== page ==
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Two ring cairns at Ciceley Low, 500m ESE of Parson House Farm

List Entry Summary

This monument is scheduled under the Ancient Monuments and Archaeological Areas Act 1979 as amended as it appears to the Secretary of State to be of national importance. This entry is a copy, the original is held by the Department for Culture, Media and Sport.

Name: Two ring cairns at Ciceley Low, 500m ESE of Parson House Farm

List entry Number: 1017665

Location

The monument may lie within the boundary of more than one authority.

County:

District: Sheffield

District Type: Metropolitan Authority

Parish:

National Park: PEAK DISTRICT

Grade: Not applicable to this List entry.

Date first scheduled: 29-Jan-1998

Date of most recent amendment: Not applicable to this List entry.

Legacy System Information

The contents of this record have been generated from a legacy data system.

Legacy System: RSM

UID: 29816

Asset Groupings

This list entry does not comprise part of an Asset Grouping. Asset Groupings are not part of the official record but are added later for information.

List entry Description

Summary of Monument

Legacy Record - This information may be included in the List Entry Details.

Reasons for Designation

The East Moors in Derbyshire includes all the gritstone moors east of the River Derwent. It covers an area of 105 sq km, of which around 63% is open moorland and 37% is enclosed. As a result of recent and on-going archaeological survey, the East Moors area is becoming one of the best recorded upland areas in England. On the enclosed land the archaeological remains are fragmentary, but survive sufficiently well to show that early human activity extended beyond the confines of the open moors. On the open moors there is significant and well-articulated evidence over extensive areas for human exploitation of the gritstone uplands from the Neolithic to the post-medieval periods. Bronze Age activity accounts for the most intensive use of the moorlands. Evidence for it includes some of the largest and best preserved field systems and cairnfields in northern England as well settlement sites, numerous burial monuments, stone circles and other ceremonial remains which, together, provide a detailed insight into life in the Bronze Age. Also of importance is the well preserved and often visible relationship between the remains of earlier and later periods since this provides an insight into successive changes in land use through time. A large number of the prehistoric sites on the moors, because of their rarity in a national context, excellent state of preservation and inter-connections, will be identified as nationally important.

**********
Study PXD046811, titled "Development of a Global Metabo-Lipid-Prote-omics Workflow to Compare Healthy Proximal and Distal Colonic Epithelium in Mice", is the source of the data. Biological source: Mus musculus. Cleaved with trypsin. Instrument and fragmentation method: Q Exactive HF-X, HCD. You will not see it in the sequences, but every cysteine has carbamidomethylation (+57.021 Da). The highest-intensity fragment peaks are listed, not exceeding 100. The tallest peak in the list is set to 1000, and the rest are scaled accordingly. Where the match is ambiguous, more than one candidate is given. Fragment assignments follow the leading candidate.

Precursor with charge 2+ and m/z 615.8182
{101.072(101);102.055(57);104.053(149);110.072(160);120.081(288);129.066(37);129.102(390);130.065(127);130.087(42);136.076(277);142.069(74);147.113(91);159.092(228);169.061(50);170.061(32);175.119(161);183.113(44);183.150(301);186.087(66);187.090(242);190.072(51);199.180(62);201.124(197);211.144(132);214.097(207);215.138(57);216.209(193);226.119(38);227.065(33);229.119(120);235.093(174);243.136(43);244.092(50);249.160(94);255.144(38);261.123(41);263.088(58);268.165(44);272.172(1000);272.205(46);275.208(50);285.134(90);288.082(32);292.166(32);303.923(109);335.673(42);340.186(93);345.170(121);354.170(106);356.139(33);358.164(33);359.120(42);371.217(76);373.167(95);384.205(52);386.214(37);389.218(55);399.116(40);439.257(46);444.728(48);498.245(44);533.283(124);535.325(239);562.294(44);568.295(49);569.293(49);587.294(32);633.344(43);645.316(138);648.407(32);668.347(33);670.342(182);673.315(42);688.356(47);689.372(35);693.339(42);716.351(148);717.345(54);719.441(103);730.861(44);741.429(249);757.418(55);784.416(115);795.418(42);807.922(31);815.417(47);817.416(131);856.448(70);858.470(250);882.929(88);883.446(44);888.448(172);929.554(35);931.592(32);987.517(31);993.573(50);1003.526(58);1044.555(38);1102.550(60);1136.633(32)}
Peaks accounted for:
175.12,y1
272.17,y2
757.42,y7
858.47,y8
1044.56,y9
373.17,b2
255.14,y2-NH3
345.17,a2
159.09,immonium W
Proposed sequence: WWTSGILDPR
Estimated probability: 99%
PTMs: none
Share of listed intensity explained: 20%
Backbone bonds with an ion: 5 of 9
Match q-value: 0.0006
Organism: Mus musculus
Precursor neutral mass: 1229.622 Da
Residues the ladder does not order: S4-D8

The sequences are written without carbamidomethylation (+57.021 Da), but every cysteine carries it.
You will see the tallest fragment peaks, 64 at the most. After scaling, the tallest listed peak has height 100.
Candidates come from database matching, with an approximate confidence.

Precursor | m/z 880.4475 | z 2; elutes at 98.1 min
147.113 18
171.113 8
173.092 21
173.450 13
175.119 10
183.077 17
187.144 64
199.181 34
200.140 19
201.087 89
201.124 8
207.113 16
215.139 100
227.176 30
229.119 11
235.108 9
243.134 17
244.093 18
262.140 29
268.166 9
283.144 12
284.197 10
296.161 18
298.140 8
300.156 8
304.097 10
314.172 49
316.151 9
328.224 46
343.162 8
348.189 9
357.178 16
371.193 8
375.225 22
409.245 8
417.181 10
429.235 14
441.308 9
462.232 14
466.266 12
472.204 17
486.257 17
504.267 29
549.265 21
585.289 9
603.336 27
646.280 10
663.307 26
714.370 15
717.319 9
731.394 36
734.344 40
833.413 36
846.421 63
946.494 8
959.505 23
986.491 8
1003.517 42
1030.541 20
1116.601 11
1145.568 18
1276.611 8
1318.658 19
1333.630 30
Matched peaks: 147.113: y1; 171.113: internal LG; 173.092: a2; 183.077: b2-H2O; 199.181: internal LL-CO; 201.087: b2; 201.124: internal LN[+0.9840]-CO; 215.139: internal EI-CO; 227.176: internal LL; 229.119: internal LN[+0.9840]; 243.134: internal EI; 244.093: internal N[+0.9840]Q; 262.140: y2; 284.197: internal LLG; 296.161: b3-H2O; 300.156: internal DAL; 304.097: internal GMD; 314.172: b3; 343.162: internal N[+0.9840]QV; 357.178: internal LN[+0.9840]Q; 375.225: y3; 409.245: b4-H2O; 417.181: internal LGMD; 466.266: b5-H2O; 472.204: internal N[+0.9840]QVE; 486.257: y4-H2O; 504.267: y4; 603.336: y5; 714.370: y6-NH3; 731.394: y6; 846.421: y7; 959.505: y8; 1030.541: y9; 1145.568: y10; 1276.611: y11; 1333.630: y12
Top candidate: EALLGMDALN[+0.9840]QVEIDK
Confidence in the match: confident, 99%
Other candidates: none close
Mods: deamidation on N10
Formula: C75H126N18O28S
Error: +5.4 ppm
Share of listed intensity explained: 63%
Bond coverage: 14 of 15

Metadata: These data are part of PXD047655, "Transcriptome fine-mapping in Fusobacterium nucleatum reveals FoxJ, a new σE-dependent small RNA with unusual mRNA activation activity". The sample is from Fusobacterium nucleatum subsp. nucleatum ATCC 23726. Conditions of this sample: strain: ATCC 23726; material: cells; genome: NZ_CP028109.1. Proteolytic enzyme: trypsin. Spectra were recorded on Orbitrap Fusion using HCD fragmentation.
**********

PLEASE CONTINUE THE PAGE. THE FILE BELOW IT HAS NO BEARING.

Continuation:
A ring cairn is a prehistoric ritual monument comprising a circular bank of stones surrounding a hollow central area. They are found mainly in upland areas of Britain and are interpreted as Early or Middle Bronze Age in date. The exact nature of the rituals concerned is not fully understood but excavation has revealed pits, some containing burials and others containing charcoal and pottery, taken to indicate feasting activities associated with the burial rituals. As a relatively rare class of monument, exhibiting considerable variation in form, all positively identified examples retaining significant archaeological deposits are considered worthy of preservation. The pairing of ring cairns as at Cicely Low is unusual. Both cairns survive well and will retain significant remains, including evidence of the burials originally placed within them.

History